Traffic changes aim to make streets safer for exercise
Brightly-colored tires simulating flower beds popped-up along a two-block stretch of Gasconade Street Saturday in the Dutchtown neighborhood of south St. Louis.
Bicycle and pedestrian advocacy group Trailnet set the tires up to block the corners of intersections leading up to Marquette Park, shortening the distance people crossing the road were exposed to traffic. Other tires formed a zig-zag route for drivers to navigate.
“St. Louis is known for having incredibly wide roads, especially in residential areas,” explained Trailnet’s Grace Kyung, “No cars are going to respect the stop signs (if the lanes are wider than a typical highway lane).”
The demonstration on Gasconade was the first of four “traffic calming” events Trailnet plans to set up this fall in St. Louis. The other three will be in the Ville, Carondelet and JeffVanderLou.
Funding for the pop-up demonstrations comes from a $120,000 grant provided by the Missouri chapter of the American Planning Association to the HEAL Partnership, a joint effort to improve the health of St. Louis residents that includes both Trailnet and the city of St. Louis.
Carl Filler participated in the partnership when he worked for the city’s health department. Now he works for the mayor’s office.
According to Filler, the HEAL Partnership “was designed to reduce obesity and chronic disease mortality.” The city has a goal of reducing obesity by 5 percent by 2018.
The four neighborhoods selected for the demonstrations were chosen because they have a high rate of chronic health problems such as diabetes and heart disease. The risk for those diseases increases when someone is obese.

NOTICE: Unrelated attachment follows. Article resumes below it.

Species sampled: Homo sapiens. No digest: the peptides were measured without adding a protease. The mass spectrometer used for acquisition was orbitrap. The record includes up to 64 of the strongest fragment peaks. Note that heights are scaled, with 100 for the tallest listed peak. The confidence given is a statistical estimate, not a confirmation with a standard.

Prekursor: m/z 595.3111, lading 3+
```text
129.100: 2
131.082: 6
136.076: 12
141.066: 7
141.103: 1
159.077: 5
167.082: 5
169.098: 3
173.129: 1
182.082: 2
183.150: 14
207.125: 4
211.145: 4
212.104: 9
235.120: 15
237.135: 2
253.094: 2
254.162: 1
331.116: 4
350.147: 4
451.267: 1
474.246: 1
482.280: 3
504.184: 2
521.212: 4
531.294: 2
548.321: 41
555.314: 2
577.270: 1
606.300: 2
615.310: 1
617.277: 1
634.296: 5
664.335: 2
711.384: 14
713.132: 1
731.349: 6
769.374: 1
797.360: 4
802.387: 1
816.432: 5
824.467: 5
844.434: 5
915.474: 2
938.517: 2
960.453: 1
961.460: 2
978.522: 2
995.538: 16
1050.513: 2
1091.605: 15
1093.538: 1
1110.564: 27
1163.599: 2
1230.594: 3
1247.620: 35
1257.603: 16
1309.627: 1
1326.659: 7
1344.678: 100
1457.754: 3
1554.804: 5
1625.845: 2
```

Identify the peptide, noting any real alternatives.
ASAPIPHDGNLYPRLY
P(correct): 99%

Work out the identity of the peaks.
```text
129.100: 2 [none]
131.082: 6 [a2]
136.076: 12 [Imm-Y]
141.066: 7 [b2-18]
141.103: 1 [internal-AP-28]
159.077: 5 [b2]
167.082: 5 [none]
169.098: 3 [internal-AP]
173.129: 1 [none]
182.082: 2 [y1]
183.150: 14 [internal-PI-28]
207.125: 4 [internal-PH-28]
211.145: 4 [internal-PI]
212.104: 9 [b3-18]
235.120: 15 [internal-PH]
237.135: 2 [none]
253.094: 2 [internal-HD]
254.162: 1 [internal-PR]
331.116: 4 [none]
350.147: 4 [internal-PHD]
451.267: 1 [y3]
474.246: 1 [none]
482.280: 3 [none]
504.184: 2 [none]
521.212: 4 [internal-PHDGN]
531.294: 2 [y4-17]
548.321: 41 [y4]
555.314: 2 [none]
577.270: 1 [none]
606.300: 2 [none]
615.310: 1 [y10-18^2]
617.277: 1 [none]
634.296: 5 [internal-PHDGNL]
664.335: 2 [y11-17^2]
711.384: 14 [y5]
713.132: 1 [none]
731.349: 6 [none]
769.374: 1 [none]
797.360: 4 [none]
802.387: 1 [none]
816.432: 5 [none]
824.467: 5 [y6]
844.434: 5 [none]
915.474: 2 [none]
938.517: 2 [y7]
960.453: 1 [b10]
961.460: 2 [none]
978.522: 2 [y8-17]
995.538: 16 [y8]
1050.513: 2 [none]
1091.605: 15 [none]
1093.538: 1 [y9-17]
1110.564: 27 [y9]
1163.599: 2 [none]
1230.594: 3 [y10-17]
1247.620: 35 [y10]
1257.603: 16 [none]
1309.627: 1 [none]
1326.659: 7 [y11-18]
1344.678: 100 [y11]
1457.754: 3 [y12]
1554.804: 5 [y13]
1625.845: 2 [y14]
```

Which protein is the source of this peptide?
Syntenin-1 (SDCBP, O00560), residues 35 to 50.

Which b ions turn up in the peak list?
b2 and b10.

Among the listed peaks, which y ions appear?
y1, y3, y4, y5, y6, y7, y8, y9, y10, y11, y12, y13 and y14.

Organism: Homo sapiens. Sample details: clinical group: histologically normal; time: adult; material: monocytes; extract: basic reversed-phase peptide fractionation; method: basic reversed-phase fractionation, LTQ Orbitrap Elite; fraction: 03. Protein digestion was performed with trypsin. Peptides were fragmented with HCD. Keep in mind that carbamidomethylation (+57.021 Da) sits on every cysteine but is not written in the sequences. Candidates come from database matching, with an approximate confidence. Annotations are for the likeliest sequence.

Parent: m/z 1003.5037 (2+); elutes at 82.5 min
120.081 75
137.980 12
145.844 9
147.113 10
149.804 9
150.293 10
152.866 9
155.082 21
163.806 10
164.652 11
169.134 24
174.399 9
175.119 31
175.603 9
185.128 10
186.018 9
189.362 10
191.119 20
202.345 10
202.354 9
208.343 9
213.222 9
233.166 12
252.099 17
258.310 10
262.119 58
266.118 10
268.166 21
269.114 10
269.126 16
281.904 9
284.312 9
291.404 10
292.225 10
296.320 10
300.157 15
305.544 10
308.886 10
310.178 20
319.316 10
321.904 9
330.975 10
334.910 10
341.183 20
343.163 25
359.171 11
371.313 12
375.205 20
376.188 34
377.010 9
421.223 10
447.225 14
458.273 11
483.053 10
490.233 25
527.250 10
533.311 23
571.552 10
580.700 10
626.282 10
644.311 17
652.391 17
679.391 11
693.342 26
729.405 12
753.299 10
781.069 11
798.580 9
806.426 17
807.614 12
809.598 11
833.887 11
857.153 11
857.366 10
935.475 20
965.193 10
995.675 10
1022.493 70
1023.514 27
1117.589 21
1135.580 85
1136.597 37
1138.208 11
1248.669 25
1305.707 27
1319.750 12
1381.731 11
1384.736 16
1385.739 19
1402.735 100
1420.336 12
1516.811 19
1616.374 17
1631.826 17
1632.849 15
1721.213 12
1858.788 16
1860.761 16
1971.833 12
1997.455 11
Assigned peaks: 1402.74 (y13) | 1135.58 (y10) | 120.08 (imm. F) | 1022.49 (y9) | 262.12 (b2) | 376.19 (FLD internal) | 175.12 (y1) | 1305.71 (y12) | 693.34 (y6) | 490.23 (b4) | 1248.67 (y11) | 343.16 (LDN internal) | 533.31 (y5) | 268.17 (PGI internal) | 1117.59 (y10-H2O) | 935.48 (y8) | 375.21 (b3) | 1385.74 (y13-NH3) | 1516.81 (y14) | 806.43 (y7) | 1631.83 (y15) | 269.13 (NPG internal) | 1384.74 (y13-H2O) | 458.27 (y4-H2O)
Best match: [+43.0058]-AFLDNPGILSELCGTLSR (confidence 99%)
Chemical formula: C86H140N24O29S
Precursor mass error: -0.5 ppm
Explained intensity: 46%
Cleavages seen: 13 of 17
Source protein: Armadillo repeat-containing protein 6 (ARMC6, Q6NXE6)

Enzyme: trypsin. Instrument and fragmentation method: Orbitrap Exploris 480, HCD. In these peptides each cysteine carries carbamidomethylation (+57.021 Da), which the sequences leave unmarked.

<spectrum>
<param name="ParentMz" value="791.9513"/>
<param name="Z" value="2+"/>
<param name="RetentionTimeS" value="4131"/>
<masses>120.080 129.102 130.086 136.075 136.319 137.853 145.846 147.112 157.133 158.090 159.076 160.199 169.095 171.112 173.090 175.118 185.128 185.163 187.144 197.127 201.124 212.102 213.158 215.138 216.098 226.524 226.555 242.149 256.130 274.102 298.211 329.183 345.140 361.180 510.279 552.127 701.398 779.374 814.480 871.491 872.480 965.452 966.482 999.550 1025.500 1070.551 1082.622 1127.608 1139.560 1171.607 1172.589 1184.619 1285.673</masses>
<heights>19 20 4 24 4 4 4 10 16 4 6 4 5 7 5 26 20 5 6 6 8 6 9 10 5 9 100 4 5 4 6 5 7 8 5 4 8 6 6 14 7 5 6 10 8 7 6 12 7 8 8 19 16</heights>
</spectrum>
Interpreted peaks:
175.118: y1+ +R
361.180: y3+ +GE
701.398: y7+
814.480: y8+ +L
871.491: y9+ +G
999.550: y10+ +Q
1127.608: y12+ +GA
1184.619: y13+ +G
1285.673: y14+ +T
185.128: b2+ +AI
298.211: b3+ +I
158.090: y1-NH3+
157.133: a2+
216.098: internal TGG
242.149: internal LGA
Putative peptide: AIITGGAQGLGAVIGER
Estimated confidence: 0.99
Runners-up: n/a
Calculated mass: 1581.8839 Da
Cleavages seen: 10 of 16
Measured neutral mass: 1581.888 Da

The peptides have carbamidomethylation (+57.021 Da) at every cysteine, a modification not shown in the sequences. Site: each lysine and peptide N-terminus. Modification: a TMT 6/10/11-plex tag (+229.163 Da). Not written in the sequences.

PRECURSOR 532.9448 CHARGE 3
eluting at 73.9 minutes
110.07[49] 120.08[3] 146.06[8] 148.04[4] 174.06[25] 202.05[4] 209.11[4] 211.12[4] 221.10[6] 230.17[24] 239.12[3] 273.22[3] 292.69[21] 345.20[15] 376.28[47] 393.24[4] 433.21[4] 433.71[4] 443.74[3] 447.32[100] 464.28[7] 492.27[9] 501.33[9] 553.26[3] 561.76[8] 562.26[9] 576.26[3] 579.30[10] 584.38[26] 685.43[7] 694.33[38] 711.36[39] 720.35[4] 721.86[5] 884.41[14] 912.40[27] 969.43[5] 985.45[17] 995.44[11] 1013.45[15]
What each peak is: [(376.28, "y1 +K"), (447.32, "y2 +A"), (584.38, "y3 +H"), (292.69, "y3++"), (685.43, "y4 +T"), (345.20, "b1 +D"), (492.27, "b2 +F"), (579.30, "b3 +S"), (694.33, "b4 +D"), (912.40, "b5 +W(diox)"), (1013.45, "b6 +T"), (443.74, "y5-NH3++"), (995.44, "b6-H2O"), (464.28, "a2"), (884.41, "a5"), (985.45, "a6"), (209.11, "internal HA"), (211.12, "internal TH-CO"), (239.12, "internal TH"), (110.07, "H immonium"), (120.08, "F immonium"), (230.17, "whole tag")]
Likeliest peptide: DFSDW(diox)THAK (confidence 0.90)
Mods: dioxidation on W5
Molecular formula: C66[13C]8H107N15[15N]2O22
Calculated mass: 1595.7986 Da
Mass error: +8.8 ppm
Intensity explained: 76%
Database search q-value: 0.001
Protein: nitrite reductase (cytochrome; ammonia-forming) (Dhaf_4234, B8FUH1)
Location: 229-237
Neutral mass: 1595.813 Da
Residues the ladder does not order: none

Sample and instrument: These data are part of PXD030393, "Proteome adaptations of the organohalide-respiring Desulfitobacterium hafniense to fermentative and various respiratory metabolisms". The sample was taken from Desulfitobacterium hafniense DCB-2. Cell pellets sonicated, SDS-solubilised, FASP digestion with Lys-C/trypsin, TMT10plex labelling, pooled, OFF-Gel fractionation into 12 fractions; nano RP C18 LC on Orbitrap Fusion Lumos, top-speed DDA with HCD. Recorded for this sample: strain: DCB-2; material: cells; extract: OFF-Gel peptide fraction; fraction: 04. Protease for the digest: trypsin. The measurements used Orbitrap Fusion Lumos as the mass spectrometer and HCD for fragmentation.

“Obviously physical activity helps you control your weight status. But we did a lot of surveying with residents (in the HEAL partnership) and asked them why don’t you walk? Why don’t you bike? Why don’t you go to the parks to play?” said Filler. “Their big concern was traffic safety. I mean if you live in St. Louis you know a lot of people blow through stop signs.”
Acknowledging that fear of becoming a victim of violent crime could also deter people from walking in these neighborhoods, Filler said the HEAL Partnership encourages communities to form walking groups. He said those groups can also serve as neighborhood watch groups.
“It builds that sense of neighborhood, which is one of the best protective factors against crime and violence,” Filler said. “These types of groups show that people are watching, people care and this community is not going to accept this type of behavior.”
During the four traffic calming demonstrations, Trailnet is measuring the speed of cars with and without the alterations, and surveying neighbors to find out what they think. Those findings will be used as the first step in discussions to create permanent traffic calming structures.
Dutchtown residents Saturday expressed concern that if the symbolic flower beds were made permanent then they would lose on-street parking.
“I see what they’re trying to do, but I don’t think this is going to stop people speeding,” said Damien Johnson, who lives nearby.
“I understand they want to slow people down. They’ve done that. But they took away parking and they made the street into a one-way-one lane,” Johnson added, pointing to the zig-zag section of Gasconade.
According to Trailnet’s Marielle Brown, the zig-zag section was wide enough for cars to pass in alternate directions — as long as they were driving slowly.
Follow Camille Phillips on Twitter: @cmpcamille.